GO Oh yes, she was. I rang her up and, of course, this was all bluff. I said, ‘Listen, Dorothie, it’s Gerry here. I sent a script to Michael. Obviously, he’s not interested’. I said, ‘I’ve got to have it back. I’ve run out of copies and I think I can place it.’ So I said, ‘Would you put it in an envelope and leave it at the box office downstairs?’ you know, Compton Cinema, Old Compton Street. ‘And I’m going to grab a cab and pick it up within an hour.’ So, of course, I didn’t grab a cab at all. I got the number 19 bus, Piccadilly. And then I got a cab round the corner to Old Compton Street, leapt out of the taxi, ‘Have you got the thing? Thank you, Dorothie,’ back in the taxi. And I’d got the address of these people, it was somewhere in Shaftesbury Avenue. So I got back in. And I opened the envelope and there was a letter from Michael saying, ‘Dear Gerry, don’t do anything with this until you’ve talked to me’. So, of course, I had him by the balls then. So I said, ‘Fuck Shaftesbury Avenue, drop me at Gerry’s club,’ which actually was in Shaftesbury Avenue. It’s long gone. It’s where all the actors used to be, John Le Mesurier, a whole crowd of them, I forget now - Julian Holloway was a great friend of mine and so on. And behind the bar was a guy called Sean Reeves who was an actor. Oh, Gerry - Billy Bunter - ran the club, it was called Gerry’s and Gerry Campion ran the club. It was great fun but long since gone. It’s now a big office building. [Interruption.]

So, I think the next thing pop up and see Michael, we did this deal, 650 quid for the script, 650 to direct and 6½ % and, of course, he didn’t pay the percentage. Through my agent we eventually screwed another £650 out of him. But it paid off in the most extraordinary way, I think. I dug this out this morning, I think I’ve got it here. I told you I put an ad in the trades. In two of the trades,
Kine Weekly and Daily Cinema. I’ll just see if I’ve got it here. I know it’s here but I’ve got to find it. That’s a review of Fanny Hill. [Laughs].

GO All the Right Noises there.

AM Do the BFI have a manuscript of that?

GO Of that? No, I’ve got one somewhere. It’s twenty years old. I mean.

AM It’s a brilliant title.

GO It’s fun, isn’t it? When you consider that she and I had quite an affair at one time in the beginning of her career. We were on Island In the Sun together in Barbados, in Grenada, and I was the fortunate one who was chosen to be the fuck of the week. And it was great fun. She was a smashing girl. I see her very rarely now. I don’t go out very much now, but whenever I’ve seen her she’s always been good for a laugh. Last time I met her was at a premiere, at a premiere and she said - I was with Anne Coates, the editor of Lawrence of Arabia. I got her a job on Lawrence and she’s been my friend every since. And Joan [Collins] came up to us and said, ‘Oh, all my favourite people are here’. I got terrific reviews for All the Right Noises and I got very good reviews for this one, but I’m buggered if I can find the ad now. It’s got to be here somewhere. That was a film I made called The Brute. The only thing - one of the things I’ve got against Michael is that he knocked off the word ‘syndrome’.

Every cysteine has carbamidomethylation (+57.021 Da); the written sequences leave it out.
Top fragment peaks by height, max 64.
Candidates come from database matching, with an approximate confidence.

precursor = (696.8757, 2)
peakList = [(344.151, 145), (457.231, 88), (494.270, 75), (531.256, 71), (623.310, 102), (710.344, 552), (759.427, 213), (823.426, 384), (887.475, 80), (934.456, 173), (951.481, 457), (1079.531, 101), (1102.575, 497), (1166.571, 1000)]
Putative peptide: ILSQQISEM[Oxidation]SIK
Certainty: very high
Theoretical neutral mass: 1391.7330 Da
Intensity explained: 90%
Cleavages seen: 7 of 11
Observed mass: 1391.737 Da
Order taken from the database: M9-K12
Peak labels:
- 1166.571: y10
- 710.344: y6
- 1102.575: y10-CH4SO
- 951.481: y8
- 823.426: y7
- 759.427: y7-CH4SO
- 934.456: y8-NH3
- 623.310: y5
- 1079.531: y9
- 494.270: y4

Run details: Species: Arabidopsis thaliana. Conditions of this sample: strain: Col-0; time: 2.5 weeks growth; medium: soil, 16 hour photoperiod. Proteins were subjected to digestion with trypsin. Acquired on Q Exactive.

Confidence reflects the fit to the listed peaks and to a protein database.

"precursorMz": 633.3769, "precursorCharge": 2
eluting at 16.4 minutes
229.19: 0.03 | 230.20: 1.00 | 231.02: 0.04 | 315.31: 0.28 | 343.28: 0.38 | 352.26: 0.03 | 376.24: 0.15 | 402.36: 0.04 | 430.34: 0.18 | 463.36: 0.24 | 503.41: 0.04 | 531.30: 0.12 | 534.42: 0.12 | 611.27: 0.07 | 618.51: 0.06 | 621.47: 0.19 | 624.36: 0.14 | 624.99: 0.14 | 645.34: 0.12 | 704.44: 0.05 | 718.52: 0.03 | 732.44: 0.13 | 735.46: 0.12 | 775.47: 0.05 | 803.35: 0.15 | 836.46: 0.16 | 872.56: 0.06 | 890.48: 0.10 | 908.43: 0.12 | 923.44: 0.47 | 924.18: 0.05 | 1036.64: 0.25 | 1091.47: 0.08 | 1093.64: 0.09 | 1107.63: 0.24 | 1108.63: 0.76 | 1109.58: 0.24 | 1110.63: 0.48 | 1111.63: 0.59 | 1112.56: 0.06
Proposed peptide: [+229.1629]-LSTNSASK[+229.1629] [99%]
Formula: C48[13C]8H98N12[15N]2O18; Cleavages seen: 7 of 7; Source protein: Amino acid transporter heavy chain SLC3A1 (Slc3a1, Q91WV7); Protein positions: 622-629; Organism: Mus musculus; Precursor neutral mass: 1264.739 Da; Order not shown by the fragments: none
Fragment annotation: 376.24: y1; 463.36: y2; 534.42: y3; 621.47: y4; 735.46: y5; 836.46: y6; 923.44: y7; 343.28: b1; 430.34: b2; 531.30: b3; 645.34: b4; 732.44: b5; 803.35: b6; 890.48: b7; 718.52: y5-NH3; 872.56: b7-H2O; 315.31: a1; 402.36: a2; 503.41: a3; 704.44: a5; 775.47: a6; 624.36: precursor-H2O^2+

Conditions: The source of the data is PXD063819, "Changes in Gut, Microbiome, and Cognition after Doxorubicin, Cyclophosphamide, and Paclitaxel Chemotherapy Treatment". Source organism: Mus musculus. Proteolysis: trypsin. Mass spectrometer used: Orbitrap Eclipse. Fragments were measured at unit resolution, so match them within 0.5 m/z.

AM Ah, yes, you said on the telephone.

GO I wish to God he hadn’t, but, anyway, he did and there wasn’t much I could do about it. Oh, that was the cover of the book. And then I modified it, but, anyway, I didn’t sell it, so there you are. I still think I could do something with it. But I don’t know. Isn’t it funny, this thing ... That was a thing I did for Harry Allan Towers. That was again a script.

AS So did you always intend that the character that Klaus Kinski plays was a kind of Rachman figure?

GO Oh, yes, yes. I actually knew Rachman and I knew his girlfriend, you know, the one who said, ‘He would say that, wouldn’t he?’

AM Mandy Rice-Davies.

GO Mandy Rice-Davies. I met Mandy several years later and I nearly did a film with her. No, I actually got one star in Sight and Sound. [Laughs]

AS Oh, wow!

GO I used to get very good reviews in the British Film - the BFI - what was it called?

AS Monthly Film Bulletin?

GO Yes, the Bulletin. I don’t know, somebody there liked me.

AS They’re quite fussy. That’s very good.

GO Yes, that was - that was- that’s Denis Lewis stood in the photograph on the beach, a great friend of mine. That was on the beach. I’m trying to find this play here.

AS Yes. So why did Michael change the title?

GO Well, it’s so annoying that sort of thing. I’m blaming him for it. I’m pretty sure it was him. It was either him or a guy called Fred Turner, who was Head of Distribution at Rank. Michael pulled it off for us. Michael actually got Fred Turner and a whole crowd of people.

AM Yes, you met him at Cannes, right?

GO Eh?

AM You met Michael at Cannes when you had The Brute Syndrome?